Werewolf by Night had me howling for more

Michael Giacchino’s explosive new Marvel special is a horror film all on its own.

It’s no secret that Marvel has been pushing to do more and more series for Disney+. Some, like WandaVision and Moon Knight, are spectacular in their own right, while others, like the Falcon and the Winter Soldier, have fallen flat with their dullness.

Werewolf by Night, however, is not a series. It’s a special, basically a TV movie made exclusively for Disney+. It’s not even an hour long, clocking in at 53 minutes including the credits. However, it has been able to do far more in those 53 minutes than Doctor Strange in the Multiverse of Madness and Thor: Love and Thunder have done in their respective runtimes.

First off, the character. Werewolf by Night is based on the Marvel character with the same name from the comics. It made its debut during the 1970s when the loosening of the infamous Comics Code allowed for more supernatural beings into the comics world. After its debut, Werewolf by Night often ended up butting heads with Moon Knight, with their shared associations with the moon being catalysts for their fights.

Secondly, the director. Michael Giacchino is known mainly as a musical composer for TV and film. His repertoire includes scoring various Pixar movies, like The Incredibles, Up, Inside Out, and Ratatouille, as well as Marvel films, such as Doctor Strange, Spider-Man: No Way Home, and Spider-man: Homecoming. Not to mention his work, of course, for The Batman, Rogue One: A Star Wars Story, and even the background music for Space Mountain in Disneyland. So, if anything, I would’ve expected Michael Giacchino to have created the music for this film, not directed the whole thing.

Werewolf by Night – the film, that is – has a very interesting premise. The Bloodstone, a magical gem that allows its owner to gain control over any supernatural creature, is up for grabs after its owner, Ulysses Bloodstone, dies. A group of monster hunters (which includes Laura Donelly’s Elsa Bloodstone, Ulysses’s daughter, and Gael Garcia Bernal’s Jack Russell) meets to gain ownership of the Bloodstone, only to find out that Elsa’s stepmom, Verusa (played by Harriet Sansom Harris), has made it so that the only way to gain the Bloodstone is to find – and kill – a monster set loose by the Bloodstone Temple.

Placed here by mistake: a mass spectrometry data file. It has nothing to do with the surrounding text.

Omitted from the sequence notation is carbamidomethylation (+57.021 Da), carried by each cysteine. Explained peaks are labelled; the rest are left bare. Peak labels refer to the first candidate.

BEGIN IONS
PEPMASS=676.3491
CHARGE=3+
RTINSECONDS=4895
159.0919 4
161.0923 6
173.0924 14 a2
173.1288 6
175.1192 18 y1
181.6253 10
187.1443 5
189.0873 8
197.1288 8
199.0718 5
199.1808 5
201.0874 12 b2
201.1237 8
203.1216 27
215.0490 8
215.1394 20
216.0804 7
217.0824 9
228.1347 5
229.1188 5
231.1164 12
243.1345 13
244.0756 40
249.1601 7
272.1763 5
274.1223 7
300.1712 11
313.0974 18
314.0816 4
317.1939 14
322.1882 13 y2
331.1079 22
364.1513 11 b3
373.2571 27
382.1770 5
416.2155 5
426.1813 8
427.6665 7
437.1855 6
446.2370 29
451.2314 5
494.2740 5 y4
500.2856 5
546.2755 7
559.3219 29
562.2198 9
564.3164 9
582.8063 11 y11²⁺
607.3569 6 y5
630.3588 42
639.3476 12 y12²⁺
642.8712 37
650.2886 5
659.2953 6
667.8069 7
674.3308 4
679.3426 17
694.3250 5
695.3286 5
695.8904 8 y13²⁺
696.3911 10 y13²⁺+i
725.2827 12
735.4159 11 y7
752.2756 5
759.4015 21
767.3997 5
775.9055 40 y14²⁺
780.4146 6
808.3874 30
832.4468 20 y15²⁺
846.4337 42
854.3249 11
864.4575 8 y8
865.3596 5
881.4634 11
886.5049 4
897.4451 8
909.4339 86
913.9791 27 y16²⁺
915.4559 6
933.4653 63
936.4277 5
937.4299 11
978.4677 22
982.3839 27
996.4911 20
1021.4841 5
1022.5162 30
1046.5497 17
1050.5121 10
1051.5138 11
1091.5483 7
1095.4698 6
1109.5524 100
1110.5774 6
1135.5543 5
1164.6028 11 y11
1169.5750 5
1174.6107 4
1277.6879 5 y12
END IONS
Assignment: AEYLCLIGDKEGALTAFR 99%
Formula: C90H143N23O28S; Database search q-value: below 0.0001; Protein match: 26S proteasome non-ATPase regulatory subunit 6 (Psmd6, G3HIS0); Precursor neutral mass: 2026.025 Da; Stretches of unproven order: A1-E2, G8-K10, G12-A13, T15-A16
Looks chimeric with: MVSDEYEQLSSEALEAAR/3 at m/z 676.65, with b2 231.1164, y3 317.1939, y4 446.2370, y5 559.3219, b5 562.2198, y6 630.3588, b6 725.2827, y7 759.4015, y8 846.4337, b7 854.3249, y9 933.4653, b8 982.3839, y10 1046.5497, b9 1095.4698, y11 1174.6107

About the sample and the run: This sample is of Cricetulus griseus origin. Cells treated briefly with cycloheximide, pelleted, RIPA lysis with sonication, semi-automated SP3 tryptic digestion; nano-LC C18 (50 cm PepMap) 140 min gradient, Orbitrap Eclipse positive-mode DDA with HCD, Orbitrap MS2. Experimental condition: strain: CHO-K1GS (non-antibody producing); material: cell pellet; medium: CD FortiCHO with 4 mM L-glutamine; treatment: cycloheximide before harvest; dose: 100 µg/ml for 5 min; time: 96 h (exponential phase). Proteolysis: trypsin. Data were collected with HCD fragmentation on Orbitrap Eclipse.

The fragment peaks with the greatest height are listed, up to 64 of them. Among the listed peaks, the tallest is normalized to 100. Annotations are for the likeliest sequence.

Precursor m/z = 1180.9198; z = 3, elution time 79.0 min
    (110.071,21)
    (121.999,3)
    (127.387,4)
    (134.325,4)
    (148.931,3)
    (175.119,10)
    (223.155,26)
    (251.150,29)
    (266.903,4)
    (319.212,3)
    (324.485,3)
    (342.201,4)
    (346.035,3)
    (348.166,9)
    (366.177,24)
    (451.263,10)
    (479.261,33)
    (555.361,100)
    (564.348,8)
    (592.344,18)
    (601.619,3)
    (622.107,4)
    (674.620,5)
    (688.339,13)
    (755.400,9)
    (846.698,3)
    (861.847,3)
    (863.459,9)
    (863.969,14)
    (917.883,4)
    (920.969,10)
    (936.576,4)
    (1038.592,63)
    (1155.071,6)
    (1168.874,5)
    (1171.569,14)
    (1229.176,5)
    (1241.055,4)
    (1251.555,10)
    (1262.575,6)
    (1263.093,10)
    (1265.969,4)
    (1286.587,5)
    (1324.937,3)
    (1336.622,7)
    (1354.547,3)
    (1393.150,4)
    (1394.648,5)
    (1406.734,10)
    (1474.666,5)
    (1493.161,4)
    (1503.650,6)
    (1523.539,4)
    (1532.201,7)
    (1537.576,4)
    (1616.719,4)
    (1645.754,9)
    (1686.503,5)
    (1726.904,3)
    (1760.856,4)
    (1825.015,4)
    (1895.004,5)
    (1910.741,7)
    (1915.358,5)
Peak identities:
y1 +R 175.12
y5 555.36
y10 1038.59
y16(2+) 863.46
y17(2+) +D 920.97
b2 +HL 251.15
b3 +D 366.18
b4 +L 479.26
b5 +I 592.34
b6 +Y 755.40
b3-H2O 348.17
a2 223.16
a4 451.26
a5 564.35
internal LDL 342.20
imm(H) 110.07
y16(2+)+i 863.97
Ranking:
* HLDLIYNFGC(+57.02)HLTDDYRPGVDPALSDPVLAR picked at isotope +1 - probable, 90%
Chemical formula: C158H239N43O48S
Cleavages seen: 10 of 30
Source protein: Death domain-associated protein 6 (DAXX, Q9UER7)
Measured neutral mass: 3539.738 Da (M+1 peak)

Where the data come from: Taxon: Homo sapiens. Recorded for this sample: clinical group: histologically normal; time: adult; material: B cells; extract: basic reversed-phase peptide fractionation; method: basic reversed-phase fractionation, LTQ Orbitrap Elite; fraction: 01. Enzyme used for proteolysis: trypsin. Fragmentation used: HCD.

Werewolf by Night is spectacular in what it does best. It leans very heavily into the classic horror genre from the early 20th century, and I for one love it (I watched Universal’s Dracula and Frankenstein growing up). And for those who prefer the modern goriness of contemporary horror films, don’t worry; there are plenty of those moments too. The film isn’t afraid to push the boundaries of the MCU and set itself apart from the rote mechanicalness of the series that came before it. It played upon the stereotypical archetypes of the hunchbacked henchman, the evil stepmother, the monster hunter, and yes, the werewolf, and did it well.

The cast was great, too. Bernal easily gave the best performance in this film, and Harris played an actually terrifying stepmother. Donnelly was good, but there was nothing that made her character especially notable. There were no bad apples in this film; just some good ones, great ones, and superb ones.

For what it is, though, Werewolf By Night is not an ambitious film. There was nothing in this special that connected it to the main MCU; there was no long-rumored appearance of Blade or Moon Knight, nor is there a post-credits scene that teases some bigger action with the characters in the future. But then again, perhaps it was never meant to be ambitious in the first place. The fact that Marvel announced this just a month ago, when they usually reveal their projects months or years in advance, goes to prove exactly that.

There are other problems too. The film lacks suspense within the first half-hour or so, the twists (yes, there are twists) are missing a punch, and most of the sparse comedy is deadpan (no pun intended). It could have been pushed more in that direction, and while what Giacchino did with that one hour was pretty good, it’s still tantalizing to think how much farther he could have taken the characters and the emotions had Werewolf by Night been a series or even an actual feature film. (Again, however, it’s still better than some of Marvel’s most recent theatrical releases.)

Werewolf by Night is one of those movies that you watch to experience the spectacular story, the well-played characters, the fast-paced plot, and the explicit expertise of the director…and never watch again, at least until next Halloween. It’s fun, terrifying, and unique, but it should have been given a little bit more attention by Marvel. Oh well. It’ll be exciting to see where and how the Bloodstone enters the main MCU in the future.


Final Verdict: 8/10